I am reading the section where the author (Alister McGrath) is walking through some of the major developments of worship style in the different branches of the Protestant Church – specifically music. To fill in some gaps, my first real contact with music related to worship that I have any real recollection of was within the (Plymouth) Brethren assemblies – almost always hymns with no instrumental accompaniment (other than at summer camp where we sang choruses and “contemporary” praise songs set to keyboard); I still love to sing those hymns (but I prefer them with some instrumentation). Now, I attend a church that does full on rock-styled “praise & worship” in the services and I love that too.

Over the past decade or so, I have had numerous conversations with people from a lot of different denominational family backgrounds who hold an issue with “Christian rock” music. They seem to think that because rock essentially stems from music that is steeped in rebellion and closely associated with certain lifestyles that it is inherently tainted, which is where the humor comes in; apparently, when hymns first started to come on the scene of worship just a few years after Luther there were similar concerns.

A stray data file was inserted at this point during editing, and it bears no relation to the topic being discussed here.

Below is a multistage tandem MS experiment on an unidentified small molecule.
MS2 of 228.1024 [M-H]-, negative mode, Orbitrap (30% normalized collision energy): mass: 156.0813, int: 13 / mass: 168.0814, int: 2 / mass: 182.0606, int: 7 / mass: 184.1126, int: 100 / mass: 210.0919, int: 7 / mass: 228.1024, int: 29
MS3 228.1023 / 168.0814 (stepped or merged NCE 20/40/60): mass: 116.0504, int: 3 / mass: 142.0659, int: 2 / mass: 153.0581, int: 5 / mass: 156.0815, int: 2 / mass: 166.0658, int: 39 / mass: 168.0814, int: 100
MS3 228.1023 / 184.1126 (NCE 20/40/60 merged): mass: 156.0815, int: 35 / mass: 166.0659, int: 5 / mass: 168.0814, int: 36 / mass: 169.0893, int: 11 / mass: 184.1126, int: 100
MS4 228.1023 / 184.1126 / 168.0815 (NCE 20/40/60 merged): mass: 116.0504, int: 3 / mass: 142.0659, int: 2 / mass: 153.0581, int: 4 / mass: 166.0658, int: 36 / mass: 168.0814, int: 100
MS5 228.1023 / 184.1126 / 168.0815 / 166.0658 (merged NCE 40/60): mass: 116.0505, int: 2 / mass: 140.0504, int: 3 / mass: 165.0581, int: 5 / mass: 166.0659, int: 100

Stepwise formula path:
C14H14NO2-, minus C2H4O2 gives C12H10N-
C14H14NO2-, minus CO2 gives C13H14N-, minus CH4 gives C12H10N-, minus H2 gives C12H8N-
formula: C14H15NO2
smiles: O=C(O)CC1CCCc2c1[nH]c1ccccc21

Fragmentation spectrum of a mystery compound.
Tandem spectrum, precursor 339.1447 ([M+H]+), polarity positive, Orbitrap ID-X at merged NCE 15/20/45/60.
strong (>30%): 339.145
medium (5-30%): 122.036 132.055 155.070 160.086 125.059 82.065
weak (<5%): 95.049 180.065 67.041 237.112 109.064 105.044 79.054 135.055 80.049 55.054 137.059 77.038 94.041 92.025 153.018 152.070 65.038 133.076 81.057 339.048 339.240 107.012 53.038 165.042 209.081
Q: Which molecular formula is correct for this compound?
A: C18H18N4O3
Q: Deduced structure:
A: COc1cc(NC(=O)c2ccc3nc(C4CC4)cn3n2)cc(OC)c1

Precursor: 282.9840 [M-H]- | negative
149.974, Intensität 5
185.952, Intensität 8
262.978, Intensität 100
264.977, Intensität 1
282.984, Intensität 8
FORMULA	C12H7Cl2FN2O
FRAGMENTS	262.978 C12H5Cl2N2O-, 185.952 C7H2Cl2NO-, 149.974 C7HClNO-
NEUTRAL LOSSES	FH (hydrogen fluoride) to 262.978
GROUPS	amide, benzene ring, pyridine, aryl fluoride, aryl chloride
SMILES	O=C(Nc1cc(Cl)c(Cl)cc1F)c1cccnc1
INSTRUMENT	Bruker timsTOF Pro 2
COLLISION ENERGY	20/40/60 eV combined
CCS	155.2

A brief synopsis of how it went down… before the Reformation the Catholics didn’t sing a lot, they might read a Psalm and reflect on it (or, more correctly, have it read to them, in a language they probably didn’t know and reflect on their guilt for not knowing it). In the early stages of the Reformation different branches started to set some Psalms word-for-word to chant-style music while others paraphrased it to make it more singable. Johann Christian Bach actually played a significant role in this by writing songs known as cantatas that were relatively close in musical form to Opera… *gasp!*

Pietism emphasized musical simplicity and had no place for anything other than unadorned motets and musically simple hymns… in particular, Pietist were implacably opposed to the cantata, which they regarded as modeled after opera, the most secular of all secular models. For the Pietists, the cantata represented the secularization, even desecration, of sacred music.

Holy crap! This is the same argument that I’ve heard from modern day legalists and tradition-ist Christians. That they are “implacable opposed to ‘praise & worship’ music, which is modeled after rock-and-roll, the most secular of all secular models; it is a secularization and a desecration of sacred music!”

We’ve come so far.

This is why I am glad that the Epistle to the Hebrews (New Testament) says this:

Jesus Christ is the same yesterday and today and forever.

He never prescribed what kind of musical worship we should use… neither did Paul other than the list of “Psalms [check], hymns [check] and spiritual songs [praise & worship – check].”

Playlist(s)

Yesterday a friend posted his playlists and asked others to do the same. I ran into a problem.

I like too many songs and my playlists have a lot of overlap. I feel like I have a pretty wide range of styles, a lot of hardcore, punk and metal – and I love cover songs.

Anyway, here’s the whole list (after the jump), it’s all of my favs (4 and 5 stars in iTunes):